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Climate Poker: India, China Reject ‘Review’ Mechanism & Demand $100 Billion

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Press Trust of India

India along with 12 other countries, including China, today expressed strong reservations to any obligatory review mechanism on them regarding climate change and demanded that upcoming Paris conference should not be “mitigation-centric” but must address the issue in “balanced” manner. 

A strongly-worded joint statement issued at the end of a two-day meet hosted by India with the ‘Like Minded Developing Countries’ (LMDCs) stressed that differentiation between developed and developing nations across each element is “essential” for enhanced effectiveness of the new agreement.

As per their historical responsibilities, the developed nations must provide “additional, predictable and sustained climate finance” to developing countries for enhanced climate actions both for pre and post 2020 while asserting that a clear roadmap should be provided by developed nations to fulfil 100 billion USD per year by 2020, it stressed. 

The LMDCs also expressed concern over the shifting of financial burden to developing countries and the attempt to expand the list of countries with obligations to provide climate finance while at the same time, shrink the list of countries eligible for receiving climate finance.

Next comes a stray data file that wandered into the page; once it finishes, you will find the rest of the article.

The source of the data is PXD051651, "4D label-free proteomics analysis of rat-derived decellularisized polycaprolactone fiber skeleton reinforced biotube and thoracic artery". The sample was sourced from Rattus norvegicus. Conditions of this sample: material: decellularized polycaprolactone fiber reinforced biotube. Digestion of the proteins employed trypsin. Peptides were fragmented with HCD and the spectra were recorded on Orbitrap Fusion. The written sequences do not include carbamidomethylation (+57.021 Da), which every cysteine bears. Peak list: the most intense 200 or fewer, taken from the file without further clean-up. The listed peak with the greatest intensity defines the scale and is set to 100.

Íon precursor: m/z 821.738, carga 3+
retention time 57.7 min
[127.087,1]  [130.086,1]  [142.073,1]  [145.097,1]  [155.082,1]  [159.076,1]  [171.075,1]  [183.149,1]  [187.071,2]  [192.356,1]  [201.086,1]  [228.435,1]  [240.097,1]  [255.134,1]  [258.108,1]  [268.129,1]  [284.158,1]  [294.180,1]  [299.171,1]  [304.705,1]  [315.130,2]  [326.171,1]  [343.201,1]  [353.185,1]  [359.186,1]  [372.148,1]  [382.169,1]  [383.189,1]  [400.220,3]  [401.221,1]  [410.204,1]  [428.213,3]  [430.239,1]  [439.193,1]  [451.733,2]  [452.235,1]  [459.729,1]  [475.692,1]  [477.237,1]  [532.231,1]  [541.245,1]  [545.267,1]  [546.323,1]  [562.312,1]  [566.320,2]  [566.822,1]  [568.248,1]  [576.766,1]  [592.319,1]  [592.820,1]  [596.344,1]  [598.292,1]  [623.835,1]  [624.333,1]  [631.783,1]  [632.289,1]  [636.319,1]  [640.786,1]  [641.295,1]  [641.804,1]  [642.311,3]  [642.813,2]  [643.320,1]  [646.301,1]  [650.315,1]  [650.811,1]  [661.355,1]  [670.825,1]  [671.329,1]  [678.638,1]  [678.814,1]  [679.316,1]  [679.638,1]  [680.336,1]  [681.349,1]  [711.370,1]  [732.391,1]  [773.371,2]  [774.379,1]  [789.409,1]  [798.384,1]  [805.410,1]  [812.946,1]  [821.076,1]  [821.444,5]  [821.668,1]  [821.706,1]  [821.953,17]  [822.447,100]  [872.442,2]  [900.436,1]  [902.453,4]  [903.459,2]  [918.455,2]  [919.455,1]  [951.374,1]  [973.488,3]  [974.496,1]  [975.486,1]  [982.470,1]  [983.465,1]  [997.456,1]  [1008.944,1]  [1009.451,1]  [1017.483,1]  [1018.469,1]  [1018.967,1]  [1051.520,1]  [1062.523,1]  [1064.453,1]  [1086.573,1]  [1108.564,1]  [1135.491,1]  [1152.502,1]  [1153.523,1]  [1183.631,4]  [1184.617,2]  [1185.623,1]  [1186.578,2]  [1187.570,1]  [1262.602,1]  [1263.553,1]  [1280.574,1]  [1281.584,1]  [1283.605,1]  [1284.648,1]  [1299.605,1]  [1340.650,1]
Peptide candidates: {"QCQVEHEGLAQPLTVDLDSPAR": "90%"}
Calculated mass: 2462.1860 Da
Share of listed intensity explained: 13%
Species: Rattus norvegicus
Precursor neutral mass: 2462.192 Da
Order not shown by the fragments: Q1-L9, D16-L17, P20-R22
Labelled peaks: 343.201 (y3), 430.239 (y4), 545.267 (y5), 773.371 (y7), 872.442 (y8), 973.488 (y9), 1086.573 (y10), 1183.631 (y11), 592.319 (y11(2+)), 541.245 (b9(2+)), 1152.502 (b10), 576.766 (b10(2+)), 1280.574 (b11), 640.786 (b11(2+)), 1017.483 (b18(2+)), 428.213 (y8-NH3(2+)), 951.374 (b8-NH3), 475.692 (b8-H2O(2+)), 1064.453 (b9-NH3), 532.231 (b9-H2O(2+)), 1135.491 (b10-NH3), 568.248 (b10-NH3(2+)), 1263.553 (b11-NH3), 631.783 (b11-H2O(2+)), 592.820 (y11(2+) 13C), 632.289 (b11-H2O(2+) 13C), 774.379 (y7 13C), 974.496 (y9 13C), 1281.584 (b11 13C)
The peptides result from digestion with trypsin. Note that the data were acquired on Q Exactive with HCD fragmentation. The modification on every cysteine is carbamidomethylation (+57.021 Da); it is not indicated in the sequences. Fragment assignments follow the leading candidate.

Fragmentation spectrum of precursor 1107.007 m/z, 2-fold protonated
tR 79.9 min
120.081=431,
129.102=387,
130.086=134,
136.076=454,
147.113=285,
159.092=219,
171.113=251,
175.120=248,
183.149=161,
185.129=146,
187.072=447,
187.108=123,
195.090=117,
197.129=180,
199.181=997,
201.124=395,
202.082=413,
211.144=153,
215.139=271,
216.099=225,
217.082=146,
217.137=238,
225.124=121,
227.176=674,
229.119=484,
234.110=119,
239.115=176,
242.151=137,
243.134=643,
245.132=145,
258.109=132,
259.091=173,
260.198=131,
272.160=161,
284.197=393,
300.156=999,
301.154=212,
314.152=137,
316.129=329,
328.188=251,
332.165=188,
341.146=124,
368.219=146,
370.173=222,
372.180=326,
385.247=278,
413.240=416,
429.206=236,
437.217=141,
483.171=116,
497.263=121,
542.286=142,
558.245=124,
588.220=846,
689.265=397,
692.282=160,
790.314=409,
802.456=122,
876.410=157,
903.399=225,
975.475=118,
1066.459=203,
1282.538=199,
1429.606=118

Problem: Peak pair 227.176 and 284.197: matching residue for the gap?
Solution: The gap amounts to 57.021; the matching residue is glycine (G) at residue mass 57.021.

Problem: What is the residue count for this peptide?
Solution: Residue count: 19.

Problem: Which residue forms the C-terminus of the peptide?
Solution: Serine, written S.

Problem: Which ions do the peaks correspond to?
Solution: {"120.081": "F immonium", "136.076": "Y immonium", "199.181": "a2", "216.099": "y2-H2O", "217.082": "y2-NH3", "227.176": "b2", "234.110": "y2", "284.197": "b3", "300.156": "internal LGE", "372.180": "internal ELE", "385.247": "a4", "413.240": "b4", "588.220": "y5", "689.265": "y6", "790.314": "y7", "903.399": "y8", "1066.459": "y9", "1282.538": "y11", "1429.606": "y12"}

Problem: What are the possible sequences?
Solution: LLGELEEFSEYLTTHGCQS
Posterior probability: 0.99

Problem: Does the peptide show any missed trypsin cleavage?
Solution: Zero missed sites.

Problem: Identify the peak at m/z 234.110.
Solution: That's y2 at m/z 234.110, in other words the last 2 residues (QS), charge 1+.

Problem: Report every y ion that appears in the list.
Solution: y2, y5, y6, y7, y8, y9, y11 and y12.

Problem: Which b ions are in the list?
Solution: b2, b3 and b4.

“The LMDCs agreed that the Paris agreement should not be mitigation-centric but must address in a balanced and comprehensive manner the six elements identified in the Durban mandate…,”the statement said, emphasising that the Paris outcome must provide modalities to enhance, develop and implement meaningful actions to avoid and address the negative consequences of response measures. 

“The LMDC expressed strong reservation against any obligatory review mechanism for increasing individual efforts of developing countries,” it said, noting that any aggregate stocktaking or review of implementation must be for both action and support, taking into account differentiated commitments of developed and developing countries. 

Lauding the work done by LMDCs in the two-day meeting, Environment Minister Prakash Javadekar expressed the hope that the Bonn session scheduled to take place in October will come out with an “equitable, acceptable, pragmatic text and not a lop-sided text” and said Paris can be a success if nations do not “indulge in a blame-game”.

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